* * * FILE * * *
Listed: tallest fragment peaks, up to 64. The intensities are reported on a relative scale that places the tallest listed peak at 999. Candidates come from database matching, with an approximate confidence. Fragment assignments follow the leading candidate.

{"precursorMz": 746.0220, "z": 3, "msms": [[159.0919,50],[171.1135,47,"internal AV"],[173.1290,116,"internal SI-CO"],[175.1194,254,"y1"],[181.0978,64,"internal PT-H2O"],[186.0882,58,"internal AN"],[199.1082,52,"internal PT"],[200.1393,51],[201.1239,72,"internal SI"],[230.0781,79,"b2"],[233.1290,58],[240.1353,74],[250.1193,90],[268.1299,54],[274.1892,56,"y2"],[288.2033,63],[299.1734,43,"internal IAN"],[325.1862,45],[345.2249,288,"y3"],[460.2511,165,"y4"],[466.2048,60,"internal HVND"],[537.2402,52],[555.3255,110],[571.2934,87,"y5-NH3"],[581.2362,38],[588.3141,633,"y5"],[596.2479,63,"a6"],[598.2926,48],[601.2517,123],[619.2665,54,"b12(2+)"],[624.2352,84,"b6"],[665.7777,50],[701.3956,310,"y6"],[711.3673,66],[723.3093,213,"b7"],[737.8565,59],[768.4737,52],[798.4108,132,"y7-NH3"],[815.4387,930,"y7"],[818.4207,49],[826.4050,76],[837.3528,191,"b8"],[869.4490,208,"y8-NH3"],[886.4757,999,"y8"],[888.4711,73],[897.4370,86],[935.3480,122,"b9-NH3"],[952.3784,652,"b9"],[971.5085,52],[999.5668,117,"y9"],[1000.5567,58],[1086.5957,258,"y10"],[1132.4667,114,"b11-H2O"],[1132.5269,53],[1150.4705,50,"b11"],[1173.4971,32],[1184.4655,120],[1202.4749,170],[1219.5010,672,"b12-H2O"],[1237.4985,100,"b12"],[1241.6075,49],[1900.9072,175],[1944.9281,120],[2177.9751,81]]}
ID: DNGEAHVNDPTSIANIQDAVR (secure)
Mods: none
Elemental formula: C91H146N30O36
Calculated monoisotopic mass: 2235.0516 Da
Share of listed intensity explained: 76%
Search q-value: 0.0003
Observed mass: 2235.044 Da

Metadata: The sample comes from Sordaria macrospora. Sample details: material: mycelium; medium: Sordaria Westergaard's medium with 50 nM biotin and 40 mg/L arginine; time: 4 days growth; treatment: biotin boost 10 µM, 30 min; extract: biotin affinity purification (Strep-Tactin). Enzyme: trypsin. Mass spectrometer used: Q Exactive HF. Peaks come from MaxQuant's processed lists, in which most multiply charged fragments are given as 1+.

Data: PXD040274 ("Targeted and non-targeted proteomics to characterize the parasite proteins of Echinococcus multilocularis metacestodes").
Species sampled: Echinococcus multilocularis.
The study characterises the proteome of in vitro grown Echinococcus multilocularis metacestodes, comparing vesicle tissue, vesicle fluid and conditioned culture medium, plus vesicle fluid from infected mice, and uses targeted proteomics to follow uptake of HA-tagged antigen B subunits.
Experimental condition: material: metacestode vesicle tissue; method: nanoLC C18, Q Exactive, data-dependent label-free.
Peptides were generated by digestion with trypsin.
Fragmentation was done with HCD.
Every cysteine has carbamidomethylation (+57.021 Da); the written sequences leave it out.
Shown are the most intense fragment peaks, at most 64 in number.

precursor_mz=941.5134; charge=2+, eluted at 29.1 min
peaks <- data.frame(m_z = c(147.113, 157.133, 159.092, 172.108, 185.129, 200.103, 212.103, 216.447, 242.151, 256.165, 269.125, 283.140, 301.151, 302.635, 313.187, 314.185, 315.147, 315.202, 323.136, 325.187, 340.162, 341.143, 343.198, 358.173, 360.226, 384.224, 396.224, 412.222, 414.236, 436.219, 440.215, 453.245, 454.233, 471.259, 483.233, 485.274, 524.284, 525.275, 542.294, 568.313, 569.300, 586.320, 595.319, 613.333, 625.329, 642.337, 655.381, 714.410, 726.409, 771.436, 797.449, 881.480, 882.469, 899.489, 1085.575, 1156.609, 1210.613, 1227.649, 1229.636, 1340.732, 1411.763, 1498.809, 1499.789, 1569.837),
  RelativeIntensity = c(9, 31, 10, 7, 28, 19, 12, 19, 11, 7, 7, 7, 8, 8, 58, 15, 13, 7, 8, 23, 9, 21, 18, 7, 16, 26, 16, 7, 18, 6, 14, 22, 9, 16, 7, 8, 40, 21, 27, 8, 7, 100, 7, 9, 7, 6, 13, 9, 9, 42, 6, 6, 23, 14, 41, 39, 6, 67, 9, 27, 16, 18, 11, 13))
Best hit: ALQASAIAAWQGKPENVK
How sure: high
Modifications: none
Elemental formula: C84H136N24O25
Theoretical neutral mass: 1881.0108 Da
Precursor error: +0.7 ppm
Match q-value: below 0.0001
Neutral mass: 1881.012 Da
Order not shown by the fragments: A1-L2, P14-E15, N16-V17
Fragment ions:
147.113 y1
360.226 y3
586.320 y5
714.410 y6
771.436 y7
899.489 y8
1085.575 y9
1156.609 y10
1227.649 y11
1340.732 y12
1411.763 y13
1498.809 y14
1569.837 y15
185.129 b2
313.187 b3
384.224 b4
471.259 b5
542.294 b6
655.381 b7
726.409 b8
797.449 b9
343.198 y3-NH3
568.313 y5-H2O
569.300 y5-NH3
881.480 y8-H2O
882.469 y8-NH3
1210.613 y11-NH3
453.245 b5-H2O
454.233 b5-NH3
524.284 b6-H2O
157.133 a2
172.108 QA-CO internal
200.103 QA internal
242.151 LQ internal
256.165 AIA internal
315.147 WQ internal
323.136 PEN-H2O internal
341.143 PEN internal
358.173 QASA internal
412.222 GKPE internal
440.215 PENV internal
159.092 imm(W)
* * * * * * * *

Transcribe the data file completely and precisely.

Listed: tallest fragment peaks, up to 64. The intensities are reported on a relative scale that places the tallest listed peak at 999. Candidates come from database matching, with an approximate confidence. Fragment assignments follow the leading candidate.

{"precursorMz": 746.0220, "z": 3, "msms": [[159.0919,50],[171.1135,47,"internal AV"],[173.1290,116,"internal SI-CO"],[175.1194,254,"y1"],[181.0978,64,"internal PT-H2O"],[186.0882,58,"internal AN"],[199.1082,52,"internal PT"],[200.1393,51],[201.1239,72,"internal SI"],[230.0781,79,"b2"],[233.1290,58],[240.1353,74],[250.1193,90],[268.1299,54],[274.1892,56,"y2"],[288.2033,63],[299.1734,43,"internal IAN"],[325.1862,45],[345.2249,288,"y3"],[460.2511,165,"y4"],[466.2048,60,"internal HVND"],[537.2402,52],[555.3255,110],[571.2934,87,"y5-NH3"],[581.2362,38],[588.3141,633,"y5"],[596.2479,63,"a6"],[598.2926,48],[601.2517,123],[619.2665,54,"b12(2+)"],[624.2352,84,"b6"],[665.7777,50],[701.3956,310,"y6"],[711.3673,66],[723.3093,213,"b7"],[737.8565,59],[768.4737,52],[798.4108,132,"y7-NH3"],[815.4387,930,"y7"],[818.4207,49],[826.4050,76],[837.3528,191,"b8"],[869.4490,208,"y8-NH3"],[886.4757,999,"y8"],[888.4711,73],[897.4370,86],[935.3480,122,"b9-NH3"],[952.3784,652,"b9"],[971.5085,52],[999.5668,117,"y9"],[1000.5567,58],[1086.5957,258,"y10"],[1132.4667,114,"b11-H2O"],[1132.5269,53],[1150.4705,50,"b11"],[1173.4971,32],[1184.4655,120],[1202.4749,170],[1219.5010,672,"b12-H2O"],[1237.4985,100,"b12"],[1241.6075,49],[1900.9072,175],[1944.9281,120],[2177.9751,81]]}
ID: DNGEAHVNDPTSIANIQDAVR (secure)
Mods: none
Elemental formula: C91H146N30O36
Calculated monoisotopic mass: 2235.0516 Da
Share of listed intensity explained: 76%
Search q-value: 0.0003
Observed mass: 2235.044 Da

Metadata: The sample comes from Sordaria macrospora. Sample details: material: mycelium; medium: Sordaria Westergaard's medium with 50 nM biotin and 40 mg/L arginine; time: 4 days growth; treatment: biotin boost 10 µM, 30 min; extract: biotin affinity purification (Strep-Tactin). Enzyme: trypsin. Mass spectrometer used: Q Exactive HF. Peaks come from MaxQuant's processed lists, in which most multiply charged fragments are given as 1+.

Data: PXD040274 ("Targeted and non-targeted proteomics to characterize the parasite proteins of Echinococcus multilocularis metacestodes").
Species sampled: Echinococcus multilocularis.
The study characterises the proteome of in vitro grown Echinococcus multilocularis metacestodes, comparing vesicle tissue, vesicle fluid and conditioned culture medium, plus vesicle fluid from infected mice, and uses targeted proteomics to follow uptake of HA-tagged antigen B subunits.
Experimental condition: material: metacestode vesicle tissue; method: nanoLC C18, Q Exactive, data-dependent label-free.
Peptides were generated by digestion with trypsin.
Fragmentation was done with HCD.
Every cysteine has carbamidomethylation (+57.021 Da); the written sequences leave it out.
Shown are the most intense fragment peaks, at most 64 in number.

precursor_mz=941.5134; charge=2+, eluted at 29.1 min
peaks <- data.frame(m_z = c(147.113, 157.133, 159.092, 172.108, 185.129, 200.103, 212.103, 216.447, 242.151, 256.165, 269.125, 283.140, 301.151, 302.635, 313.187, 314.185, 315.147, 315.202, 323.136, 325.187, 340.162, 341.143, 343.198, 358.173, 360.226, 384.224, 396.224, 412.222, 414.236, 436.219, 440.215, 453.245, 454.233, 471.259, 483.233, 485.274, 524.284, 525.275, 542.294, 568.313, 569.300, 586.320, 595.319, 613.333, 625.329, 642.337, 655.381, 714.410, 726.409, 771.436, 797.449, 881.480, 882.469, 899.489, 1085.575, 1156.609, 1210.613, 1227.649, 1229.636, 1340.732, 1411.763, 1498.809, 1499.789, 1569.837),
  RelativeIntensity = c(9, 31, 10, 7, 28, 19, 12, 19, 11, 7, 7, 7, 8, 8, 58, 15, 13, 7, 8, 23, 9, 21, 18, 7, 16, 26, 16, 7, 18, 6, 14, 22, 9, 16, 7, 8, 40, 21, 27, 8, 7, 100, 7, 9, 7, 6, 13, 9, 9, 42, 6, 6, 23, 14, 41, 39, 6, 67, 9, 27, 16, 18, 11, 13))
Best hit: ALQASAIAAWQGKPENVK
How sure: high
Modifications: none
Elemental formula: C84H136N24O25
Theoretical neutral mass: 1881.0108 Da
Precursor error: +0.7 ppm
Match q-value: below 0.0001
Neutral mass: 1881.012 Da
Order not shown by the fragments: A1-L2, P14-E15, N16-V17
Fragment ions:
147.113 y1
360.226 y3
586.320 y5
714.410 y6
771.436 y7
899.489 y8
1085.575 y9
1156.609 y10
1227.649 y11
1340.732 y12
1411.763 y13
1498.809 y14
1569.837 y15
185.129 b2
313.187 b3
384.224 b4
471.259 b5
542.294 b6
655.381 b7
726.409 b8
797.449 b9
343.198 y3-NH3
568.313 y5-H2O
569.300 y5-NH3
881.480 y8-H2O
882.469 y8-NH3
1210.613 y11-NH3
453.245 b5-H2O
454.233 b5-NH3
524.284 b6-H2O
157.133 a2
172.108 QA-CO internal
200.103 QA internal
242.151 LQ internal
256.165 AIA internal
315.147 WQ internal
323.136 PEN-H2O internal
341.143 PEN internal
358.173 QASA internal
412.222 GKPE internal
440.215 PENV internal
159.092 imm(W)